As I said above, comfort specifications have to be set by AT as no point buying nice luxurious buses just to be undercut in the next tender round by another company going for the cheapest option.

          Wider seats – buses are a 2 + 2 layout. To go any wider, you would have to go to a 2 +1 layout, side ways seats, thinner aisle, etc. What trade off do you want to give for the wider seats. I must confess, when I get on a bus, I normally choose to sit next to the thinest female, not because I think I’ve got game, but because I like the shoulder room.

          Agree with Highbury bypass buses and express services (I think some of the Glenfield ones don’t stop till the top of Onewa but none of the Beachhaven ones are express??)

          Onewa road is a perfect example of where a bus/T3 should be put in but that got turned down when suggested last year. I don’t think the new proposal has been announced.

          • Steve D

            Even if the width can’t change the seat pitch could be a lot better. It’s much more cramped than the seats on planes.

          • Kevin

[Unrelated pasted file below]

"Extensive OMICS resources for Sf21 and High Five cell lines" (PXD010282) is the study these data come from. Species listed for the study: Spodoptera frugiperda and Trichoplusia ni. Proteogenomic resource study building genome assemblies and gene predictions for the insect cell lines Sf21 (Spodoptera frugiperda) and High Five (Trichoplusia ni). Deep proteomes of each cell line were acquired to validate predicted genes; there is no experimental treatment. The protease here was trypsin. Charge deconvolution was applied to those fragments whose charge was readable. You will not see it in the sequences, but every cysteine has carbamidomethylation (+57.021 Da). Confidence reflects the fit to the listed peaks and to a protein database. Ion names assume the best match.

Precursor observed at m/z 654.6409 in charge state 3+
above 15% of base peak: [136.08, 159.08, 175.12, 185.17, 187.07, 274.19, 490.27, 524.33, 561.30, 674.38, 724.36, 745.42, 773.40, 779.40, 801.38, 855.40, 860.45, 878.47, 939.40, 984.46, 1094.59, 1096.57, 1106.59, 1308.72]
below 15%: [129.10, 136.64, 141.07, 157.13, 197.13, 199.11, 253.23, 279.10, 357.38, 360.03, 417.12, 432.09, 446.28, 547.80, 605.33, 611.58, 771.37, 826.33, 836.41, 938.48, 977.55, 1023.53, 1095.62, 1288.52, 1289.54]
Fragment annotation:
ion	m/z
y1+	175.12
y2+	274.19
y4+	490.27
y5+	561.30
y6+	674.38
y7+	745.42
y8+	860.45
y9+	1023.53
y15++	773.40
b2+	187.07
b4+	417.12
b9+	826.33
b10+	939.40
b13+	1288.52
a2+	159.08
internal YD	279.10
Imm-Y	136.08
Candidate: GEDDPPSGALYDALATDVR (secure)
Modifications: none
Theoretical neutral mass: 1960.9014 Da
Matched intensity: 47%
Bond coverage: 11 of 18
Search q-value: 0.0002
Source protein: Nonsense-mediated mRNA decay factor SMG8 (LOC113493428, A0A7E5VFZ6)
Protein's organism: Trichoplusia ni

Good luck with getting anyone in a
            large government organisation to set a sensible spec, I truly hope they do.
            Can’t comment on the seat width as I have no experience other than the elderly minibus I took around Waiheke on Thursday having 2 + 1 seating, plenty of padding and as a bonus it didn’t make me feel sick. Given that off peak all the seats are often not full you have to wonder whether less seats and more buses when needed in peak time would work better.
            Last time I looked Onewa Road was T3 in one direction and due to most driving in the middle of the road a mainly lame the other way.
            Maybe a T3 the other way would cause some lane discipline? Then again what’s wrong with T2? It would better than the current unmarked road

          • Harvey Specter

            Kevin – the proposal was to put in a T3 lane up Onewa road in the Evening peak. In my view this should go ahead – I actually think Onewa Road should be 2 lanes 24/7 (ie. no street parking) with T3 during peak. I will leave the bus land v T3 v T2 to another thread.

        • SPT

          “Comfortable supportive seating wide enough to fit in a normal sized adult would help too.”